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Build an Iron Strong Heart with Weight Lifting?
Lets forget about the appearance, looks, six-packs and sexy waist. When doctor looks at you he does not care if you have a enormous biceps or sculpted thighs. And he still recommends everyone to exercise every day no difference if you are thin or chubby. Physician recommends daily physical activity because it brings enormous natural benefits to every human body. Strong or weak, young or old everyone benefits from it.
Today I want to talk about healthy heart, and how strength training improves your heart.
The heart's structure makes it an efficient, never-ceasing pump. From the moment of development through the moment of death, the heart pumps. The heart, therefore, has to be strong. The average heart's muscle, called cardiac muscle, contracts and relaxes about 70 to 80 times per minute without you ever having to think about it. As the cardiac muscle contracts it pushes blood through the chambers and into the vessels.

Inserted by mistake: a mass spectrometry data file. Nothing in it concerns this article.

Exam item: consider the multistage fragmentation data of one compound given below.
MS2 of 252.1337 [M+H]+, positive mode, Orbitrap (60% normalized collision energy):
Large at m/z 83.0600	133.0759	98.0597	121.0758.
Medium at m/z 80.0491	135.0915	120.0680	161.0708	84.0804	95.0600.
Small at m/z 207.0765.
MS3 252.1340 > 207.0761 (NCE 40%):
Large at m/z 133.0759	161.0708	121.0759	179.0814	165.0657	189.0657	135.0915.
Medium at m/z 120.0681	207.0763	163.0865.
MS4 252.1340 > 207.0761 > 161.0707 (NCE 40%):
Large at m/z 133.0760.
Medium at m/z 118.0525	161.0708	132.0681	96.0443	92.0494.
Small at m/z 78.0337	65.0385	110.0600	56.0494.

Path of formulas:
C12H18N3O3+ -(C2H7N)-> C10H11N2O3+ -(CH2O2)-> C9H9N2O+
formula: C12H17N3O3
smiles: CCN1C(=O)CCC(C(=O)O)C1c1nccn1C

Heart is made of a cardiac muscle, not from fat, not from joints, but lean clean muscle, and like the rest of the muscles in our body, cardiac muscle can grow bigger and get stronger. Everyone would benefit having bigger and stronger heart. According to Swedish study of more than a million men researchers found that the stronger a man is in his 20s, the less likely he is to suffer a heart attack or stroke down the road.
Never again confine your cardio workout to the treadmill: Strength training safe-guards your heart. Strength training like lifting weights, circuit training or high intensity interval training (HIIT) puts a lot of stress on various muscles of the body as well the heart muscle and the blood pressure. After the training and adequate rest time our muscles grow stronger bigger. Same thing is happening with the heart muscle.
Strong and big heart beats slower when we are in the resting state, and does not have to work as hard and overstretch when we are working out or training. It is not unhealthy, and may even be beneficial. Endurance athletes, like marathon runners, tend to have larger heart chamber sizes while strength athletes, like power lifters, tend to have thicker muscle walls. The best outcome may well be a combination of both types of exercise: weights and aerobics.
More and more studies tell us what many weightlifting addicts already know: Increasing muscle mass means improving heart and lung function while staving off heart disease and other conditions before they set in.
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